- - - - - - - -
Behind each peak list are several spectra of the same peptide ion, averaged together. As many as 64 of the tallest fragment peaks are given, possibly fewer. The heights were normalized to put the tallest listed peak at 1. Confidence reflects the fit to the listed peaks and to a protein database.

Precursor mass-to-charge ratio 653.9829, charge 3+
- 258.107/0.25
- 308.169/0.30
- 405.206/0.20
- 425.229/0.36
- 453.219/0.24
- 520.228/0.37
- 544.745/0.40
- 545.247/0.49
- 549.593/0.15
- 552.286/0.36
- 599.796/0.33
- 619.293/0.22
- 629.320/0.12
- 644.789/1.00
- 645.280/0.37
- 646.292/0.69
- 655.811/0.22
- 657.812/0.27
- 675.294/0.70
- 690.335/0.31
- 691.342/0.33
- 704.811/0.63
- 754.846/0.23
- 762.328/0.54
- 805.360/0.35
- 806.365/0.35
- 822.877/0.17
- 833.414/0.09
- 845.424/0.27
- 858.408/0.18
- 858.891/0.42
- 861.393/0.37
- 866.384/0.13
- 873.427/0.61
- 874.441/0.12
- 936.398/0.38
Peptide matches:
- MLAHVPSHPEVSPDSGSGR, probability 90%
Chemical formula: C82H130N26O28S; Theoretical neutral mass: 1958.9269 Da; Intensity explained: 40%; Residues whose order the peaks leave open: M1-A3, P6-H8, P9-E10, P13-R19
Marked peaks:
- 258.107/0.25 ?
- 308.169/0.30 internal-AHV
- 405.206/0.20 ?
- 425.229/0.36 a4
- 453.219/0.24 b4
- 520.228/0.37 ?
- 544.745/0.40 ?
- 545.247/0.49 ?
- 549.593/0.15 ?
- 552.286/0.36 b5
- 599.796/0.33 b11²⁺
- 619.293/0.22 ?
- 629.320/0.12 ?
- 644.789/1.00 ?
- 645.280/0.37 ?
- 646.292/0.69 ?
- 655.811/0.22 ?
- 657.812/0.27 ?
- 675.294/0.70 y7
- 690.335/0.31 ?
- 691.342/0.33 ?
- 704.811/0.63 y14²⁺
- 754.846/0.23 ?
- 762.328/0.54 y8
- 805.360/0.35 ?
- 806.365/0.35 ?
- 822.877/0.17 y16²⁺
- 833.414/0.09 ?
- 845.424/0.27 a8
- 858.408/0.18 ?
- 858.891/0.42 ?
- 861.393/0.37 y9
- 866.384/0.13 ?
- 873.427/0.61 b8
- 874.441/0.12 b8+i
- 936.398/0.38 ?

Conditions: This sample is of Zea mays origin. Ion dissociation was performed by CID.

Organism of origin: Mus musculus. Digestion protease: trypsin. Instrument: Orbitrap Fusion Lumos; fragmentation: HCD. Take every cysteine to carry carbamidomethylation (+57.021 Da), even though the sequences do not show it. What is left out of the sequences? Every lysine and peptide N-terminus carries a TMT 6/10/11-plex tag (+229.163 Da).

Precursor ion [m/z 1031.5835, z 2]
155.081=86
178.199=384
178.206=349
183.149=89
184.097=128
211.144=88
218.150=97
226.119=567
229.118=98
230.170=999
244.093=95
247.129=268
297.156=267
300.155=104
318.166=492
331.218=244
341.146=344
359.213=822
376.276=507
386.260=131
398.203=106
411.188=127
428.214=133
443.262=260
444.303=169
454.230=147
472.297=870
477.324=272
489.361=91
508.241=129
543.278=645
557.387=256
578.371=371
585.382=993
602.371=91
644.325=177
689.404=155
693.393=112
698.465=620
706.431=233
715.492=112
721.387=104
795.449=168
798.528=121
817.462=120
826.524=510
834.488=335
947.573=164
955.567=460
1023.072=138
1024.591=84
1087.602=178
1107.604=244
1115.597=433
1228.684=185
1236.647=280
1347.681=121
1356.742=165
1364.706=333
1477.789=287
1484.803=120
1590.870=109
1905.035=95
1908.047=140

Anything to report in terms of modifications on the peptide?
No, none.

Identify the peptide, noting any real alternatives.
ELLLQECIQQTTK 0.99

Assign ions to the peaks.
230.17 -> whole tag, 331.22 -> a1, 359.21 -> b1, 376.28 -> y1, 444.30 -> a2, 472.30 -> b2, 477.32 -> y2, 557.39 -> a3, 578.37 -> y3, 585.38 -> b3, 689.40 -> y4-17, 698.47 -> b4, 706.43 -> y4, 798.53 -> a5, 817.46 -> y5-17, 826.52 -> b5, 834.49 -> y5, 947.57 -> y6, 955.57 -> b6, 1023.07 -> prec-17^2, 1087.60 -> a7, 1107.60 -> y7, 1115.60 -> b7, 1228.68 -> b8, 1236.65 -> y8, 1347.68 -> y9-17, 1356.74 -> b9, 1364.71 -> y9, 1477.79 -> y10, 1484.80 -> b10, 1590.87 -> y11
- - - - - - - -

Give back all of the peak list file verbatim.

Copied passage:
Behind each peak list are several spectra of the same peptide ion, averaged together. As many as 64 of the tallest fragment peaks are given, possibly fewer. The heights were normalized to put the tallest listed peak at 1. Confidence reflects the fit to the listed peaks and to a protein database.

Precursor mass-to-charge ratio 653.9829, charge 3+
- 258.107/0.25
- 308.169/0.30
- 405.206/0.20
- 425.229/0.36
- 453.219/0.24
- 520.228/0.37
- 544.745/0.40
- 545.247/0.49
- 549.593/0.15
- 552.286/0.36
- 599.796/0.33
- 619.293/0.22
- 629.320/0.12
- 644.789/1.00
- 645.280/0.37
- 646.292/0.69
- 655.811/0.22
- 657.812/0.27
- 675.294/0.70
- 690.335/0.31
- 691.342/0.33
- 704.811/0.63
- 754.846/0.23
- 762.328/0.54
- 805.360/0.35
- 806.365/0.35
- 822.877/0.17
- 833.414/0.09
- 845.424/0.27
- 858.408/0.18
- 858.891/0.42
- 861.393/0.37
- 866.384/0.13
- 873.427/0.61
- 874.441/0.12
- 936.398/0.38
Peptide matches:
- MLAHVPSHPEVSPDSGSGR, probability 90%
Chemical formula: C82H130N26O28S; Theoretical neutral mass: 1958.9269 Da; Intensity explained: 40%; Residues whose order the peaks leave open: M1-A3, P6-H8, P9-E10, P13-R19
Marked peaks:
- 258.107/0.25 ?
- 308.169/0.30 internal-AHV
- 405.206/0.20 ?
- 425.229/0.36 a4
- 453.219/0.24 b4
- 520.228/0.37 ?
- 544.745/0.40 ?
- 545.247/0.49 ?
- 549.593/0.15 ?
- 552.286/0.36 b5
- 599.796/0.33 b11²⁺
- 619.293/0.22 ?
- 629.320/0.12 ?
- 644.789/1.00 ?
- 645.280/0.37 ?
- 646.292/0.69 ?
- 655.811/0.22 ?
- 657.812/0.27 ?
- 675.294/0.70 y7
- 690.335/0.31 ?
- 691.342/0.33 ?
- 704.811/0.63 y14²⁺
- 754.846/0.23 ?
- 762.328/0.54 y8
- 805.360/0.35 ?
- 806.365/0.35 ?
- 822.877/0.17 y16²⁺
- 833.414/0.09 ?
- 845.424/0.27 a8
- 858.408/0.18 ?
- 858.891/0.42 ?
- 861.393/0.37 y9
- 866.384/0.13 ?
- 873.427/0.61 b8
- 874.441/0.12 b8+i
- 936.398/0.38 ?

Conditions: This sample is of Zea mays origin. Ion dissociation was performed by CID.

Organism of origin: Mus musculus. Digestion protease: trypsin. Instrument: Orbitrap Fusion Lumos; fragmentation: HCD. Take every cysteine to carry carbamidomethylation (+57.021 Da), even though the sequences do not show it. What is left out of the sequences? Every lysine and peptide N-terminus carries a TMT 6/10/11-plex tag (+229.163 Da).

Precursor ion [m/z 1031.5835, z 2]
155.081=86
178.199=384
178.206=349
183.149=89
184.097=128
211.144=88
218.150=97
226.119=567
229.118=98
230.170=999
244.093=95
247.129=268
297.156=267
300.155=104
318.166=492
331.218=244
341.146=344
359.213=822
376.276=507
386.260=131
398.203=106
411.188=127
428.214=133
443.262=260
444.303=169
454.230=147
472.297=870
477.324=272
489.361=91
508.241=129
543.278=645
557.387=256
578.371=371
585.382=993
602.371=91
644.325=177
689.404=155
693.393=112
698.465=620
706.431=233
715.492=112
721.387=104
795.449=168
798.528=121
817.462=120
826.524=510
834.488=335
947.573=164
955.567=460
1023.072=138
1024.591=84
1087.602=178
1107.604=244
1115.597=433
1228.684=185
1236.647=280
1347.681=121
1356.742=165
1364.706=333
1477.789=287
1484.803=120
1590.870=109
1905.035=95
1908.047=140

Anything to report in terms of modifications on the peptide?
No, none.

Identify the peptide, noting any real alternatives.
ELLLQECIQQTTK 0.99

Assign ions to the peaks.
230.17 -> whole tag, 331.22 -> a1, 359.21 -> b1, 376.28 -> y1, 444.30 -> a2, 472.30 -> b2, 477.32 -> y2, 557.39 -> a3, 578.37 -> y3, 585.38 -> b3, 689.40 -> y4-17, 698.47 -> b4, 706.43 -> y4, 798.53 -> a5, 817.46 -> y5-17, 826.52 -> b5, 834.49 -> y5, 947.57 -> y6, 955.57 -> b6, 1023.07 -> prec-17^2, 1087.60 -> a7, 1107.60 -> y7, 1115.60 -> b7, 1228.68 -> b8, 1236.65 -> y8, 1347.68 -> y9-17, 1356.74 -> b9, 1364.71 -> y9, 1477.79 -> y10, 1484.80 -> b10, 1590.87 -> y11